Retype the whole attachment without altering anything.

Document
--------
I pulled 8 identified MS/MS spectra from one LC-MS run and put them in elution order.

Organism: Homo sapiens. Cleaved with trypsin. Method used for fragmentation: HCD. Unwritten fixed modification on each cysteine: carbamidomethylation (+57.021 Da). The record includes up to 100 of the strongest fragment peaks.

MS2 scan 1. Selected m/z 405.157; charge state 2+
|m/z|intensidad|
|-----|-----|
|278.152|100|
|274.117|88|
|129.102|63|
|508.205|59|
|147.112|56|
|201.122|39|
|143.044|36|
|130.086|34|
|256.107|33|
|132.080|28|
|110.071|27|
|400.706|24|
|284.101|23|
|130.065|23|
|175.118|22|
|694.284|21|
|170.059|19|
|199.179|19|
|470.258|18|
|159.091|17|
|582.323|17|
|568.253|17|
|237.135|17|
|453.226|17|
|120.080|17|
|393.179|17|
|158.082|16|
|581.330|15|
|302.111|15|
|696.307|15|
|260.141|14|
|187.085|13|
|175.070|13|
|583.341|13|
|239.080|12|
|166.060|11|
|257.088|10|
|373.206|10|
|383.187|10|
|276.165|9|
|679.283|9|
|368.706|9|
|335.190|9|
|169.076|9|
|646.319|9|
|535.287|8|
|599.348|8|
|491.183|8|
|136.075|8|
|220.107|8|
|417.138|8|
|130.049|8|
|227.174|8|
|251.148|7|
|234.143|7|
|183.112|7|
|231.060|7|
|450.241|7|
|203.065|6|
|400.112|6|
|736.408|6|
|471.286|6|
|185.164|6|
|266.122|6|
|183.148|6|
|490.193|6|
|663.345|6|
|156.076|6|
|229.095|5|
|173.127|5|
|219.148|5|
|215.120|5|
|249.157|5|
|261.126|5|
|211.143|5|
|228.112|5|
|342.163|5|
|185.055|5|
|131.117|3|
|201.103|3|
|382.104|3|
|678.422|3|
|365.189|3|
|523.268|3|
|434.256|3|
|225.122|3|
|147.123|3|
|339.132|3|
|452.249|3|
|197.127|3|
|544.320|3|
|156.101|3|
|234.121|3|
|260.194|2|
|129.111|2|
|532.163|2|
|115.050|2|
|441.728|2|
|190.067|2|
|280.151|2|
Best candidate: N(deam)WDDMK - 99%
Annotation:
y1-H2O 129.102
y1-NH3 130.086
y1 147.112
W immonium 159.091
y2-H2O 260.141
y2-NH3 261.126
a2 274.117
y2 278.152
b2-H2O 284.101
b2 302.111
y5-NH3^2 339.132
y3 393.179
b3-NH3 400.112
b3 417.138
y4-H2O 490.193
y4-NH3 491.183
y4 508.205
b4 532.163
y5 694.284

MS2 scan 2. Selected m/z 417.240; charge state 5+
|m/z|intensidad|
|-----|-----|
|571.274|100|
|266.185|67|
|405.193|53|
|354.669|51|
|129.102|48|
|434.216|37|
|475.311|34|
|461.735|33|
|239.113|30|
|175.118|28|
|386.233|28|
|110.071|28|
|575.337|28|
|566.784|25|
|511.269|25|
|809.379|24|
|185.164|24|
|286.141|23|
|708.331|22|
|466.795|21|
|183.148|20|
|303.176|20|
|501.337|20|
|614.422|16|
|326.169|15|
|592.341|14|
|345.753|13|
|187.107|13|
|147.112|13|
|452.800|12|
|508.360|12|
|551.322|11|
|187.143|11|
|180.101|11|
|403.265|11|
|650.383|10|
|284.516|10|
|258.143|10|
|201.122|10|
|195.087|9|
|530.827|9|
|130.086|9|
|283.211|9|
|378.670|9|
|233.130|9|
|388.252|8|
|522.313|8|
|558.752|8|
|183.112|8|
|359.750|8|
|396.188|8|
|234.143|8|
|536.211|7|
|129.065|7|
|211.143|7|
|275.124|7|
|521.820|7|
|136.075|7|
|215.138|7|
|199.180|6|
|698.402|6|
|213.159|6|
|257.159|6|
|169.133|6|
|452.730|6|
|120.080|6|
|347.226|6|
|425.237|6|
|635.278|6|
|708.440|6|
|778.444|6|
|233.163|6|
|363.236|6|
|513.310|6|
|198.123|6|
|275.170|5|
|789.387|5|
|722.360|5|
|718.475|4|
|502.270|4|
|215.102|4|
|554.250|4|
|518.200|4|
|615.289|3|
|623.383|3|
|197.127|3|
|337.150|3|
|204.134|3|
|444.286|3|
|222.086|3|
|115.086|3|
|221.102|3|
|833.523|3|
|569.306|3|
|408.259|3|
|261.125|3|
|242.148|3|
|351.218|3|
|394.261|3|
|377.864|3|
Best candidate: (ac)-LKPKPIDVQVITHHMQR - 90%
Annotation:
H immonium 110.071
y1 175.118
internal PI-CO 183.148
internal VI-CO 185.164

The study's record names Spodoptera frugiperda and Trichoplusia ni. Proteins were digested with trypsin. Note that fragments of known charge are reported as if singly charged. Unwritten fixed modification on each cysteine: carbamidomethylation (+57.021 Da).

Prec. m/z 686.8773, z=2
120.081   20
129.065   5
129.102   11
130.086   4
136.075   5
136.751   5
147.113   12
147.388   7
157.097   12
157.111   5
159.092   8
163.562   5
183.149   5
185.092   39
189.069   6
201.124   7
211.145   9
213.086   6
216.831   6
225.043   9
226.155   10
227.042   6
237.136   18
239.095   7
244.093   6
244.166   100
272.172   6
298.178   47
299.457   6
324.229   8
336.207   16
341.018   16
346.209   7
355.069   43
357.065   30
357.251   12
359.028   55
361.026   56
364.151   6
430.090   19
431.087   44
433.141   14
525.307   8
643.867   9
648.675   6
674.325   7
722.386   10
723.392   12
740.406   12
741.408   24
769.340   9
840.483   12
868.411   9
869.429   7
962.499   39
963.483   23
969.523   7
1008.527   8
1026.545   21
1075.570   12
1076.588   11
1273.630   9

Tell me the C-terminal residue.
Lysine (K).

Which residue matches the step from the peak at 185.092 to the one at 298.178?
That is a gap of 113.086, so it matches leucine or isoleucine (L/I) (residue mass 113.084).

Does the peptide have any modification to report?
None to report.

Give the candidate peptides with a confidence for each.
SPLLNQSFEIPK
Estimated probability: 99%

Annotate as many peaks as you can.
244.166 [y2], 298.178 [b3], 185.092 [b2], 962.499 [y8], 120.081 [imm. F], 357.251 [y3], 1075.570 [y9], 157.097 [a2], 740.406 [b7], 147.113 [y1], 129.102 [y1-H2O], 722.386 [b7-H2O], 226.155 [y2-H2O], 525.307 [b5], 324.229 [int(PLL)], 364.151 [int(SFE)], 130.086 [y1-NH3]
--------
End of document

I pulled 8 identified MS/MS spectra from one LC-MS run and put them in elution order.

Organism: Homo sapiens. Cleaved with trypsin. Method used for fragmentation: HCD. Unwritten fixed modification on each cysteine: carbamidomethylation (+57.021 Da). The record includes up to 100 of the strongest fragment peaks.

MS2 scan 1. Selected m/z 405.157; charge state 2+
|m/z|intensidad|
|-----|-----|
|278.152|100|
|274.117|88|
|129.102|63|
|508.205|59|
|147.112|56|
|201.122|39|
|143.044|36|
|130.086|34|
|256.107|33|
|132.080|28|
|110.071|27|
|400.706|24|
|284.101|23|
|130.065|23|
|175.118|22|
|694.284|21|
|170.059|19|
|199.179|19|
|470.258|18|
|159.091|17|
|582.323|17|
|568.253|17|
|237.135|17|
|453.226|17|
|120.080|17|
|393.179|17|
|158.082|16|
|581.330|15|
|302.111|15|
|696.307|15|
|260.141|14|
|187.085|13|
|175.070|13|
|583.341|13|
|239.080|12|
|166.060|11|
|257.088|10|
|373.206|10|
|383.187|10|
|276.165|9|
|679.283|9|
|368.706|9|
|335.190|9|
|169.076|9|
|646.319|9|
|535.287|8|
|599.348|8|
|491.183|8|
|136.075|8|
|220.107|8|
|417.138|8|
|130.049|8|
|227.174|8|
|251.148|7|
|234.143|7|
|183.112|7|
|231.060|7|
|450.241|7|
|203.065|6|
|400.112|6|
|736.408|6|
|471.286|6|
|185.164|6|
|266.122|6|
|183.148|6|
|490.193|6|
|663.345|6|
|156.076|6|
|229.095|5|
|173.127|5|
|219.148|5|
|215.120|5|
|249.157|5|
|261.126|5|
|211.143|5|
|228.112|5|
|342.163|5|
|185.055|5|
|131.117|3|
|201.103|3|
|382.104|3|
|678.422|3|
|365.189|3|
|523.268|3|
|434.256|3|
|225.122|3|
|147.123|3|
|339.132|3|
|452.249|3|
|197.127|3|
|544.320|3|
|156.101|3|
|234.121|3|
|260.194|2|
|129.111|2|
|532.163|2|
|115.050|2|
|441.728|2|
|190.067|2|
|280.151|2|
Best candidate: N(deam)WDDMK - 99%
Annotation:
y1-H2O 129.102
y1-NH3 130.086
y1 147.112
W immonium 159.091
y2-H2O 260.141
y2-NH3 261.126
a2 274.117
y2 278.152
b2-H2O 284.101
b2 302.111
y5-NH3^2 339.132
y3 393.179
b3-NH3 400.112
b3 417.138
y4-H2O 490.193
y4-NH3 491.183
y4 508.205
b4 532.163
y5 694.284

MS2 scan 2. Selected m/z 417.240; charge state 5+
|m/z|intensidad|
|-----|-----|
|571.274|100|
|266.185|67|
|405.193|53|
|354.669|51|
|129.102|48|
|434.216|37|
|475.311|34|
|461.735|33|
|239.113|30|
|175.118|28|
|386.233|28|
|110.071|28|
|575.337|28|
|566.784|25|
|511.269|25|
|809.379|24|
|185.164|24|
|286.141|23|
|708.331|22|
|466.795|21|
|183.148|20|
|303.176|20|
|501.337|20|
|614.422|16|
|326.169|15|
|592.341|14|
|345.753|13|
|187.107|13|
|147.112|13|
|452.800|12|
|508.360|12|
|551.322|11|
|187.143|11|
|180.101|11|
|403.265|11|
|650.383|10|
|284.516|10|
|258.143|10|
|201.122|10|
|195.087|9|
|530.827|9|
|130.086|9|
|283.211|9|
|378.670|9|
|233.130|9|
|388.252|8|
|522.313|8|
|558.752|8|
|183.112|8|
|359.750|8|
|396.188|8|
|234.143|8|
|536.211|7|
|129.065|7|
|211.143|7|
|275.124|7|
|521.820|7|
|136.075|7|
|215.138|7|
|199.180|6|
|698.402|6|
|213.159|6|
|257.159|6|
|169.133|6|
|452.730|6|
|120.080|6|
|347.226|6|
|425.237|6|
|635.278|6|
|708.440|6|
|778.444|6|
|233.163|6|
|363.236|6|
|513.310|6|
|198.123|6|
|275.170|5|
|789.387|5|
|722.360|5|
|718.475|4|
|502.270|4|
|215.102|4|
|554.250|4|
|518.200|4|
|615.289|3|
|623.383|3|
|197.127|3|
|337.150|3|
|204.134|3|
|444.286|3|
|222.086|3|
|115.086|3|
|221.102|3|
|833.523|3|
|569.306|3|
|408.259|3|
|261.125|3|
|242.148|3|
|351.218|3|
|394.261|3|
|377.864|3|
Best candidate: (ac)-LKPKPIDVQVITHHMQR - 90%
Annotation:
H immonium 110.071
y1 175.118
internal PI-CO 183.148
internal VI-CO 185.164

The study's record names Spodoptera frugiperda and Trichoplusia ni. Proteins were digested with trypsin. Note that fragments of known charge are reported as if singly charged. Unwritten fixed modification on each cysteine: carbamidomethylation (+57.021 Da).

Prec. m/z 686.8773, z=2
120.081   20
129.065   5
129.102   11
130.086   4
136.075   5
136.751   5
147.113   12
147.388   7
157.097   12
157.111   5
159.092   8
163.562   5
183.149   5
185.092   39
189.069   6
201.124   7
211.145   9
213.086   6
216.831   6
225.043   9
226.155   10
227.042   6
237.136   18
239.095   7
244.093   6
244.166   100
272.172   6
298.178   47
299.457   6
324.229   8
336.207   16
341.018   16
346.209   7
355.069   43
357.065   30
357.251   12
359.028   55
361.026   56
364.151   6
430.090   19
431.087   44
433.141   14
525.307   8
643.867   9
648.675   6
674.325   7
722.386   10
723.392   12
740.406   12
741.408   24
769.340   9
840.483   12
868.411   9
869.429   7
962.499   39
963.483   23
969.523   7
1008.527   8
1026.545   21
1075.570   12
1076.588   11
1273.630   9

Tell me the C-terminal residue.
Lysine (K).

Which residue matches the step from the peak at 185.092 to the one at 298.178?
That is a gap of 113.086, so it matches leucine or isoleucine (L/I) (residue mass 113.084).

Does the peptide have any modification to report?
None to report.

Give the candidate peptides with a confidence for each.
SPLLNQSFEIPK
Estimated probability: 99%

Annotate as many peaks as you can.
244.166 [y2], 298.178 [b3], 185.092 [b2], 962.499 [y8], 120.081 [imm. F], 357.251 [y3], 1075.570 [y9], 157.097 [a2], 740.406 [b7], 147.113 [y1], 129.102 [y1-H2O], 722.386 [b7-H2O], 226.155 [y2-H2O], 525.307 [b5], 324.229 [int(PLL)], 364.151 [int(SFE)], 130.086 [y1-NH3]